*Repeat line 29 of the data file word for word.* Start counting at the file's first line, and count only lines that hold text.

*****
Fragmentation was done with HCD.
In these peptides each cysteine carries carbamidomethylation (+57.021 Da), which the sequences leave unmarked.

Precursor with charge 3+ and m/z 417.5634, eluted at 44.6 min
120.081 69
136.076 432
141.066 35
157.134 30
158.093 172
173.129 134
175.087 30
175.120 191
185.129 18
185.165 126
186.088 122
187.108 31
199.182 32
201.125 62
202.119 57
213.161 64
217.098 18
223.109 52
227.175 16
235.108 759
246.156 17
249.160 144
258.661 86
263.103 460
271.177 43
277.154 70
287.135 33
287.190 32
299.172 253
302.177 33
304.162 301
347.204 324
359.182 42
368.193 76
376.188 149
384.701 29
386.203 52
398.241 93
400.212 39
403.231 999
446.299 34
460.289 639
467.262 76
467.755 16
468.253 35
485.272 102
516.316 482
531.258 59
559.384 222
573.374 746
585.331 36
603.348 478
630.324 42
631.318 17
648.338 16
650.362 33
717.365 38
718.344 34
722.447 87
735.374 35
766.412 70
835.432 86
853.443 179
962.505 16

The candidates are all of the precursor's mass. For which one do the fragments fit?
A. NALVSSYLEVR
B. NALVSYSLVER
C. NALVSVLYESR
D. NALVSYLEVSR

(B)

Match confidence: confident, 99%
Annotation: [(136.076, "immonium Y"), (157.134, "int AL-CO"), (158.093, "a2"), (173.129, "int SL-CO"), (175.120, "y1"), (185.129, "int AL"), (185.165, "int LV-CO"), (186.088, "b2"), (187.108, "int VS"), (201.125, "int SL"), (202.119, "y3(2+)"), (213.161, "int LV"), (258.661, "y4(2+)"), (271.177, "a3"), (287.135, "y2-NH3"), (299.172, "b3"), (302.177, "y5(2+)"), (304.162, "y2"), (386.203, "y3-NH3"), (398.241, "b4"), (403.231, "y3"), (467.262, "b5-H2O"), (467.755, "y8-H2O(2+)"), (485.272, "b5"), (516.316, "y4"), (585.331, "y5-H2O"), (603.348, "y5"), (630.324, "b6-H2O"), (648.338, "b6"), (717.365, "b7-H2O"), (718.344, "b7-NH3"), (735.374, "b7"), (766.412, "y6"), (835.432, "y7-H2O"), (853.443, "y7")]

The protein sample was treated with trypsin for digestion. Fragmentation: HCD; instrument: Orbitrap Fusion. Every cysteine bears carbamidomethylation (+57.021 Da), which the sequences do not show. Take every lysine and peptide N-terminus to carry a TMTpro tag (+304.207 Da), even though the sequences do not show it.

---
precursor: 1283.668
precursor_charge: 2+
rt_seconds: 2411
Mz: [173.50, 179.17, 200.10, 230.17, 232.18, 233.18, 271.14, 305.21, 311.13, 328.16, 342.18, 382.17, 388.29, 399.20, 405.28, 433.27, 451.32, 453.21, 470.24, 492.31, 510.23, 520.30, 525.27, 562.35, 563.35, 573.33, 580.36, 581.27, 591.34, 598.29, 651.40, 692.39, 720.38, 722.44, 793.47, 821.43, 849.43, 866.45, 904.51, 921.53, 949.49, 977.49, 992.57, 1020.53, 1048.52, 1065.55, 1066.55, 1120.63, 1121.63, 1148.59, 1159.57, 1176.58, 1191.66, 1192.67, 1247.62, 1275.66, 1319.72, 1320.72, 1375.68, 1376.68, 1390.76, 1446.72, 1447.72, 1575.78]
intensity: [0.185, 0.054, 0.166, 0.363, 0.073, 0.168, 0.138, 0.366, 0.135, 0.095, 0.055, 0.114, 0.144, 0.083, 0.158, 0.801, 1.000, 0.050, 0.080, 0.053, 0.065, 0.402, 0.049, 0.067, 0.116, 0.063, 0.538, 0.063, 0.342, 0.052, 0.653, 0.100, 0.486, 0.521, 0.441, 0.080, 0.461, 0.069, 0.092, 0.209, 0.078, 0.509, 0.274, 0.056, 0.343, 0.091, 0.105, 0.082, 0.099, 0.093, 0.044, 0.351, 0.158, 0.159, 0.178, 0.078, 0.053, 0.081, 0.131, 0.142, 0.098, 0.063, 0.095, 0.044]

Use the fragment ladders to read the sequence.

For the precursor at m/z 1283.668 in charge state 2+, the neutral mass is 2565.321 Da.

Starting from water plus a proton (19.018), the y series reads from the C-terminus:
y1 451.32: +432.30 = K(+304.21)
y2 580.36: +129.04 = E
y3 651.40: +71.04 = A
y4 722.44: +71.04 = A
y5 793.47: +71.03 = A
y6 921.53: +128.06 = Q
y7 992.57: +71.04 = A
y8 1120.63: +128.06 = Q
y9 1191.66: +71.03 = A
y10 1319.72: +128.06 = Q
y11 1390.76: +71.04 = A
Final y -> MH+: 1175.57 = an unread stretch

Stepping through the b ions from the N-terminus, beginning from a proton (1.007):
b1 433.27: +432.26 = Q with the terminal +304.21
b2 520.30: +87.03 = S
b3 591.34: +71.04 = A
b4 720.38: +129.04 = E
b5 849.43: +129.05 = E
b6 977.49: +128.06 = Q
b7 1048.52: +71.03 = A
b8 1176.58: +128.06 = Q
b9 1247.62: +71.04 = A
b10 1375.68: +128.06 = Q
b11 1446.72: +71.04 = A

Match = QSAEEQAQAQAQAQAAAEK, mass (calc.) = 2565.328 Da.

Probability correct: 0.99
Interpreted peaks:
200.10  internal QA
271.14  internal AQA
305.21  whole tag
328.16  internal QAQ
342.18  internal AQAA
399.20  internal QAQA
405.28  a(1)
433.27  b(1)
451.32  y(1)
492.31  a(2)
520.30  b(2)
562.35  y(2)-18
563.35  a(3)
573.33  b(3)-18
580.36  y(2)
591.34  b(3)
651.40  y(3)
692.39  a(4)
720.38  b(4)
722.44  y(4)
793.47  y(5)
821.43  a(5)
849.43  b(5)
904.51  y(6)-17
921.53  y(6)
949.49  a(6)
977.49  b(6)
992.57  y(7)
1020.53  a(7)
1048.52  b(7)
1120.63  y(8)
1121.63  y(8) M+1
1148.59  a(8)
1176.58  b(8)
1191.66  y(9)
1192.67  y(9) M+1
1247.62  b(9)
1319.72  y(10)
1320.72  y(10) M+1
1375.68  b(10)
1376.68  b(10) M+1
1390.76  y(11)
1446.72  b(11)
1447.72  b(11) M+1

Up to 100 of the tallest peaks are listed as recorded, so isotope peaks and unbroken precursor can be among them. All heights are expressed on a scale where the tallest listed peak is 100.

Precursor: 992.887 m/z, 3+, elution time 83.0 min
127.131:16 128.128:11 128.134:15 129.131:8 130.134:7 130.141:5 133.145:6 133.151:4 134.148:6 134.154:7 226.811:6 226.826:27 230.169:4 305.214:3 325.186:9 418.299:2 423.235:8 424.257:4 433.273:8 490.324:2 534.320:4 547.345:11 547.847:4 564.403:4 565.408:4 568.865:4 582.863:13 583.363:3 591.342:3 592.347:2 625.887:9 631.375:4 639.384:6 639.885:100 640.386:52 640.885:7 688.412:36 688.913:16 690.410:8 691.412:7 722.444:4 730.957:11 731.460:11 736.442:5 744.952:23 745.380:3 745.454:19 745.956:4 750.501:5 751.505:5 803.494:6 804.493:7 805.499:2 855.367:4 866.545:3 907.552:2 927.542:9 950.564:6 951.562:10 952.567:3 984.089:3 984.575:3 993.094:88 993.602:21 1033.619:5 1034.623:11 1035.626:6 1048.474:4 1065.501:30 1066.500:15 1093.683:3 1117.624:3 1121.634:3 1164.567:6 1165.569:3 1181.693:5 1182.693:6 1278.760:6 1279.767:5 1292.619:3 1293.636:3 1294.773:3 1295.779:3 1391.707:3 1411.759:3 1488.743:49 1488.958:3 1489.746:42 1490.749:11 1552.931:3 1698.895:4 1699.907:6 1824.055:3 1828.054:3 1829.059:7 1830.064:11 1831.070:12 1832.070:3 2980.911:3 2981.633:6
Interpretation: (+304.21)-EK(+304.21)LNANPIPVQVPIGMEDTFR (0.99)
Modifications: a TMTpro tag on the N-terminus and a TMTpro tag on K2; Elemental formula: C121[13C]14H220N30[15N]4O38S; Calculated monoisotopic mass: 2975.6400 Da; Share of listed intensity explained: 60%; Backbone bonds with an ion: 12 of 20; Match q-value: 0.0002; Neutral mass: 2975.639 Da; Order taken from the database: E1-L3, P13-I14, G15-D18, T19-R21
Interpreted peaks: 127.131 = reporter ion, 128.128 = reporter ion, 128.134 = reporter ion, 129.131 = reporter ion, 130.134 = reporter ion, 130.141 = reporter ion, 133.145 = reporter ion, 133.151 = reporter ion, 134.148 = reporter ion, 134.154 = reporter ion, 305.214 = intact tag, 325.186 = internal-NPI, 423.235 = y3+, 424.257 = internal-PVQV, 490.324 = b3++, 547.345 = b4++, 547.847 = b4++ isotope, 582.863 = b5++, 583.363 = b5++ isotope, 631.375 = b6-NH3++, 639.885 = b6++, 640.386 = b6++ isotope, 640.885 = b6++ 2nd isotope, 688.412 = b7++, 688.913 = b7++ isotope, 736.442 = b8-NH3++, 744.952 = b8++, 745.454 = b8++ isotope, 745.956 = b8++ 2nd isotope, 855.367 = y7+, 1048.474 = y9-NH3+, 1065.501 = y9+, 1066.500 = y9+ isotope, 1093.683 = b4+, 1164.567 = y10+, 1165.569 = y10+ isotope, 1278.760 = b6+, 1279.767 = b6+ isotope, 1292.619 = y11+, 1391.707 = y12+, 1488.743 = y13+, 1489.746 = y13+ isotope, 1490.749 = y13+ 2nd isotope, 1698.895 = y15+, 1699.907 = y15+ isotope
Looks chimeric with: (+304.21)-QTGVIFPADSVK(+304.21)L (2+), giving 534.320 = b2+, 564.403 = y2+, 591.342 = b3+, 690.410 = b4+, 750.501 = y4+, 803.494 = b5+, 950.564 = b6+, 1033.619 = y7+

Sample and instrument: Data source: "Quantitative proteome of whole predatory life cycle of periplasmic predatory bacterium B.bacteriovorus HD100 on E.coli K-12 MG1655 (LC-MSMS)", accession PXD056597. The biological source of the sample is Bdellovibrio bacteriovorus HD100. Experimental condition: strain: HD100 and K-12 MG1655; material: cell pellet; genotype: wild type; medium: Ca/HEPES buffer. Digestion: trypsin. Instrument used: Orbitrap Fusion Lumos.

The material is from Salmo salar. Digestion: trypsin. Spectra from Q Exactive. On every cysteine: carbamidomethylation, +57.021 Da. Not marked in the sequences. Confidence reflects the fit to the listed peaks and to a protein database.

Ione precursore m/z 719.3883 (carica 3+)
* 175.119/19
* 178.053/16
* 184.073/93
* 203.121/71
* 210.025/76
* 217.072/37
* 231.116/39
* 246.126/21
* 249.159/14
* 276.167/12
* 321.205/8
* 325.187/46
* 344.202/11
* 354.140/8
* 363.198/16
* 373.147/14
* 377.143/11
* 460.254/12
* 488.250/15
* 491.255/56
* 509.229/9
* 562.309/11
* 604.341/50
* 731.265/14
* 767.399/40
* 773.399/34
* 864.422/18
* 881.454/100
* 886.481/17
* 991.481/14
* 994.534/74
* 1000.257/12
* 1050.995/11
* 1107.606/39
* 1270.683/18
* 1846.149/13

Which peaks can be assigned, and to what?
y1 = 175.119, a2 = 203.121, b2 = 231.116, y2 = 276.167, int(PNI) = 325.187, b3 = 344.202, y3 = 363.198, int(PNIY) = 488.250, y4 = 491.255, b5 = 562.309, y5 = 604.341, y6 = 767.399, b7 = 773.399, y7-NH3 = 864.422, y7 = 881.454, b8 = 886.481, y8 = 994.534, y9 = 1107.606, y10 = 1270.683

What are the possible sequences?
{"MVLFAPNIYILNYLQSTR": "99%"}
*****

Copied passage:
277.154 70